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KEMPTON-11-18-2010

KEMPTON-11-18-2010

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Nov 18, 2010The Honorable John PerezSpeaker of the AssemblyState CapitolP.O. Box 94849Sacramento, California 94249-0046The Honorable Darrell SteinbergSenate President Pro TemState Capitol BuildingRoom 205Sacramento, California 95814Dear Speaker Perez and Senate Pro Temp Steinberg:Please find attached the California High-Speed Rail Peer Review Group's(Group) summary comments on the California High-Speed Rail Authority's(Authority) 2009 Report to the Legislature (Attachment A). Also pleasefind the Group's full comments (Attachment B) in which all membersconcur.The Group appreciates the challenge the state faces in planning andmanaging
a
project of such immense complexity and long-time horizon.This is especially true in the current policy climate of budget shortfalls,limitations on spending, and uncertainty as to future federal and statepolicies and capabilities. It would be a daunting task under the best of circumstances. Meeting the challenge will requ
i
re a thorough re-assessment of a number of critical engineering, financial, economic,and managerial issues, and will require agreement among the Legislature,the Governor, and the Authority on what the resolution of those issuesshould be.If you should have questions regarding the group's comments, please do nothesitate to contact me.Sincerely,Will Kempton
 
ChairmanCalifornia High-Speed Rail Peer Review GroupWK:bec: Hon. Bob Dutton, Senate Republican Leader Hon. Connie Conway, Assembly Republican Leader Hon. Alan Lowenthal, Chair, Senate Transportation andHousing Committee Hon. Bob Huff, Vice Chair, SenateTransportation and Housing Committee Hon. BonnieLowenthal, Chair, Assembly TransportationCommitteeHon. Kevin Jefferies, Vice Chair, AssemblyTransportation Committee . Hon. Curt Pringle,Chair, California High-Speed Raii AuthorityRoelef van Ark, Chief Executive Officer, California High-Speed Rail Authority Members, California High-SpeedRaii Authority Peer Review Group
 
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California High Speed Rail Peer Review Group Summary Comments on the CaliforniaHigh Speed Rail Authority's 2009 Report to the Legislature
Attachment A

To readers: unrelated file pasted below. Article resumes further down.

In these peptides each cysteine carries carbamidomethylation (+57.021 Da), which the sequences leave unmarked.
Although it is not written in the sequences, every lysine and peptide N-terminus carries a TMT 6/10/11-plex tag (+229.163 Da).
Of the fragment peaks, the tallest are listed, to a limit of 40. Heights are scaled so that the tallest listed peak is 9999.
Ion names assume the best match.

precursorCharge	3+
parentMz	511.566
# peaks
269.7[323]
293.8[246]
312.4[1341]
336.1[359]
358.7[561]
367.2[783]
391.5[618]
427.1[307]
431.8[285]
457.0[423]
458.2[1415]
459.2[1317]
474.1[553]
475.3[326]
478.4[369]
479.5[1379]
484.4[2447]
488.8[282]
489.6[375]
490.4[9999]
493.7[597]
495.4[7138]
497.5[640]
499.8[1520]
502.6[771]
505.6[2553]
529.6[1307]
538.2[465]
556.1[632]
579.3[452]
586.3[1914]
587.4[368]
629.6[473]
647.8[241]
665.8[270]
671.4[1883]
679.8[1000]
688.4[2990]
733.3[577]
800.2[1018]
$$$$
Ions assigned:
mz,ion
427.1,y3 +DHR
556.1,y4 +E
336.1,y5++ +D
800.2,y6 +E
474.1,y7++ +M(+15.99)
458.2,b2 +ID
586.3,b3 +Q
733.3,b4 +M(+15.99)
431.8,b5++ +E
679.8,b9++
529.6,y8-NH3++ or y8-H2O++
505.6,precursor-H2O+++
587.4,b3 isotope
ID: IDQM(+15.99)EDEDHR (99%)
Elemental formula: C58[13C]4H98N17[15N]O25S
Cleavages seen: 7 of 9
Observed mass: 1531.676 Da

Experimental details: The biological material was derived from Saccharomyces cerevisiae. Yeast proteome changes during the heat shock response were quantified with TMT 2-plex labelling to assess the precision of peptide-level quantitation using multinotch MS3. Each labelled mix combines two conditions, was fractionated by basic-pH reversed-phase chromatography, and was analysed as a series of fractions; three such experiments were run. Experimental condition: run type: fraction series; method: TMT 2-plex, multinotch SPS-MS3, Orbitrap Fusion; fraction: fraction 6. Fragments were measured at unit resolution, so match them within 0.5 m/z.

Below are the summary comments by the peer review group on issues as they appear in theHigh Speed Rail Authority's 2009 Report to the Legislature and other related documentsreviewed by the group.Authority Staffing_ Though not an explicit part of the 2009 Business Plan, we are concernedafter discussions with the Authority that the staff level now permitted is totally inadequate tooversee a project of this magnitude, no matter what business model is ultimately chosen. Oneof the dangers in public sector management of major projects is that staffing levels andcompensation are not always related to the needs of the job at hand because of bureaucraticrestrictions. The existing massive imbalance between the numbers of Authority staff andconsultants has been the source of continuing criticism; the problem will be muchexacerbated as the project moves into implementation. We urge the Authority, the Governor and the Legislature to ensure that the Authority has access to the staff numbers andcompensation needed for managing the project: anything less will ensure major problems of budget control, accountability and schedule. In addition, we suggest that the Authority andLegislature consider other organizational approaches, such as public corporations, that wouldimprove the ability of management to secure adequate staff and reliable funding.Business Model. The Authority should focus immediately on selection of an appropriate"business model." 'business plans," "strategic plans" and "business models" are notsynonymous. The business model must be a clear statement by the Authority of the roles tobe played by all involved parties concerning the project's ownership, construction, financingand general management. As the project moves toward implementation, the selection of anappropriate business model, though a complex task, will have great bearing on the project'simplementation and success.There appear to h five general business models that might he used in California, though thereare many variations due to local conditions. (1) fully public, mass transit !node): using BARTas an example, the Authority would acquire all needed property, manage and pay for thedesign and construction of the system, acquire rolling stock, set fares and manage theoperation and maintenance of the system; (2) management contracting, or "gross cost"franchising/concessioning: the Authority would plan, finance and build the project according tothe Authority's demand estimates, but contract with a private entity to take responsibility for operating and maintaining it at the Authority's specified demand level; (3) long term "net cost"concessioning: the Authority would plan and construct the system, and concessionaires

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